Such concerns – in particular online platforms’ handling of user data and privacy – have relevance for the library sector. To give a prominent example, 2019 saw American and Canadian strongly and vocally oppose LinkedIn’s changes to a popular online education platform Lynda.com because of privacy and confidentiality concerns. The introduction of planned changes has since been paused.

Overall, the views on the ‘techlash’ narrative may vary: whether it can meaningfully stir the internet towards openness and inclusivity, and whether the regulatory initiatives it prompted can have negative effects if not carefully assessed beforehand. In any case, 2019 saw the phenomenon gaining more momentum – and the upcoming policy responses can have a significant impact on the shape the internet will take in the future.

A fragmenting internet?

In her speech at the 2019 IGF, Federal Chancellor Dr. Angela Merkel pointed out the efforts of some state actors to “seal their nets off from the global internet”. An increasingly fragmented internet can have various negative consequences, she warned, from surveillance to infrastructure vulnerability to censorship.

The concerns over ‘splinternet’ are not new – but 2019 saw a number of prominent government initiatives to exercise control over the internet within state borders (and at times beyond). On the one hand, there are the much-cited examples of China’s Great Firewall and Russia’s reportedly successful test of a country-wide alternative internet in December 2019.

A parallel issue is internet shutdowns – a growing phenomenon, jumping from 75 instances in 2016, 106 in 2017, to 196 in 2018. The trend continued in 2019; while the final tally is yet to be offered (the Shutdown Tracker Optimization Project counts 128 between January and July), we already know that the year saw a record for longest shutdown in a democracy, as well as other shutdowns across South Asia, the MENA region, Sub-Saharan Africa and beyond.

Fragmentation can go much deeper than these readily apparent cases, though. A landmark 2019 Internet and Jurisdiction report points out that the internet can become “less borderless” due to both technical and regulatory developments. The latter includes fractured and diverse state-based norm setting in such areas as extremist content and hate speech online, privacy, defamation, misinformation, and other matters related to online expression – as well as those related to security and economy. The jurisdictional tensions can give rise to increasing legal uncertainty, which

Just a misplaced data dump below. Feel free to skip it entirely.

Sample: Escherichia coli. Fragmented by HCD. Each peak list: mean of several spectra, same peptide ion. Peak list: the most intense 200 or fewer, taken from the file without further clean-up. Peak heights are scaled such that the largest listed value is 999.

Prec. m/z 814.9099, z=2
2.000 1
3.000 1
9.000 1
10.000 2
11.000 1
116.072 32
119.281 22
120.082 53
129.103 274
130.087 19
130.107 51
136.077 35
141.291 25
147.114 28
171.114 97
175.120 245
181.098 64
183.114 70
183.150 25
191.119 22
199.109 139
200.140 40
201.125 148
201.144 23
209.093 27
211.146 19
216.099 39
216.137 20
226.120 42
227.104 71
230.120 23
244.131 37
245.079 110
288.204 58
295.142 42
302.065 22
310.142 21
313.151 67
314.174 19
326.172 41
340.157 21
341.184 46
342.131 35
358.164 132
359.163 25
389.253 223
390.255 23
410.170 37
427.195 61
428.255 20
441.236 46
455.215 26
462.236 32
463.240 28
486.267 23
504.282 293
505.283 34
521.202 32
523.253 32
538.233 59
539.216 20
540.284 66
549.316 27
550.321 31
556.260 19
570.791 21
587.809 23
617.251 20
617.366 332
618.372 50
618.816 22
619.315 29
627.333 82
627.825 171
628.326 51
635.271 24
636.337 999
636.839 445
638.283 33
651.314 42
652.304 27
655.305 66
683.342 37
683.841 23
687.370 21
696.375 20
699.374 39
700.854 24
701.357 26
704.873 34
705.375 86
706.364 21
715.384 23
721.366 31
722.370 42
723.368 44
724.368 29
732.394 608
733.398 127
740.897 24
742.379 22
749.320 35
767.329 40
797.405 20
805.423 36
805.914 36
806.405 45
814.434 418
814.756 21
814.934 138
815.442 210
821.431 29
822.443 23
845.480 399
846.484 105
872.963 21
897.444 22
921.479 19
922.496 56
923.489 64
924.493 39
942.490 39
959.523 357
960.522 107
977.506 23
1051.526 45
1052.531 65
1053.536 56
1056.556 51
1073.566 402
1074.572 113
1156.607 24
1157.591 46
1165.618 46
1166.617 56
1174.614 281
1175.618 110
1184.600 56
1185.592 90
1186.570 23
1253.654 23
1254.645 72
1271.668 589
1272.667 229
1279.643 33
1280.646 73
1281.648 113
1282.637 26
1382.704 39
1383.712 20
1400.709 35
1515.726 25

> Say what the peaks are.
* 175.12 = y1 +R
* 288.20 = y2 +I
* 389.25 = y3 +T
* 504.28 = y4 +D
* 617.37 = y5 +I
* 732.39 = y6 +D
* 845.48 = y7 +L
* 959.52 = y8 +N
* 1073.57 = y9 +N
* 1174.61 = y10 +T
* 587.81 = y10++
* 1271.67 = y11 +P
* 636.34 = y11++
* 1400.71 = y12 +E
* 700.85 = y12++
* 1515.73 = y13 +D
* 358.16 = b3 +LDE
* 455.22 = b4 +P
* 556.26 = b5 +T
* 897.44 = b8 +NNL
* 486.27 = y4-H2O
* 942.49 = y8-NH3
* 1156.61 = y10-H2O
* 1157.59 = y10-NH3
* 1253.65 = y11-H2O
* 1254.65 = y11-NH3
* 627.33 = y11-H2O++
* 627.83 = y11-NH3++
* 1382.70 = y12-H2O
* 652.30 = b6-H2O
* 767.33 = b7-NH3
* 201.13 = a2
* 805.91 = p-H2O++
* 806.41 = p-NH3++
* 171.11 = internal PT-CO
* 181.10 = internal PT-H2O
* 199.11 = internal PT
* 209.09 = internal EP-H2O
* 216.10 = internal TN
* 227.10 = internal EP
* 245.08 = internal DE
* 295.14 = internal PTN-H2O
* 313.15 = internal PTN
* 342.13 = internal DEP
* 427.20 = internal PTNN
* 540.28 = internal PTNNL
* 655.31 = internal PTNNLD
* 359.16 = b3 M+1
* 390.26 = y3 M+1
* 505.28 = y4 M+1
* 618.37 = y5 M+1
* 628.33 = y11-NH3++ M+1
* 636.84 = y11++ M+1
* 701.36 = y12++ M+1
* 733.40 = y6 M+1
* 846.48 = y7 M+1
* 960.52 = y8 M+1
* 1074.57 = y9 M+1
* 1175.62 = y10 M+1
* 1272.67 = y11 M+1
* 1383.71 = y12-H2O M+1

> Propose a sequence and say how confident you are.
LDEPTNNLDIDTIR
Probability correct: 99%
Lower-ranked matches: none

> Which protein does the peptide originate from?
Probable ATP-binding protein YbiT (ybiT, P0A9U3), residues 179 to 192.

“increases the cost of doing business and creates challenges for governments seeking to protect their citizens and ensure respect for their laws. It may also prevent internet users from accessing as broad a range of content, as they otherwise could, and raises civil society concerns that abuses are not properly addressed, or that attempted solutions will harm users.”

The questions surrounding both internet shutdowns and fragmentation are relevant for libraries. In the short term, shutdowns and slowdowns prevent libraries from going their job fully; and fragmentation can impact libraries working to make digital materials available across borders, potentially obliging them to cope with laws and other rules from a wide variety of jurisdictions.

In the long run, both trends can mark major steps backwards from wider access to knowledge and information. Future regulatory efforts in these areas can therefore have a significant impact on their work – and it remains to be seen how these trends evolve in 2020.

Governance of new technologies, applications and services – as well as data

Throughout 2019, the Geneva Internet Platform’s Barometer of Trends repeatedly marked an increase in relevance of new technology issues – such as those pertaining to AI and Internet of Things – within internet governance discourse. In the last few years, new applications have prompted engaged and contested political conversations due to their potential societal, political, economic and cultural impacts.

To name one example: 2019 saw increased public concerns over the risks associated with facial recognition technologies, particularly in the areas of privacy and non-discrimination. Several cities in the US banned the technology, while elsewhere, different countries’ regulatory stances are diverse.

As regulators and the society at large continue to grapple with the questions of new technologies’ ethical and societal implications in 2020, libraries can follow (and take part in) the discussions. This ensures that libraries interested in adapting and making use of new technologies and services can make informed choices that align with core library values and patrons’ interests.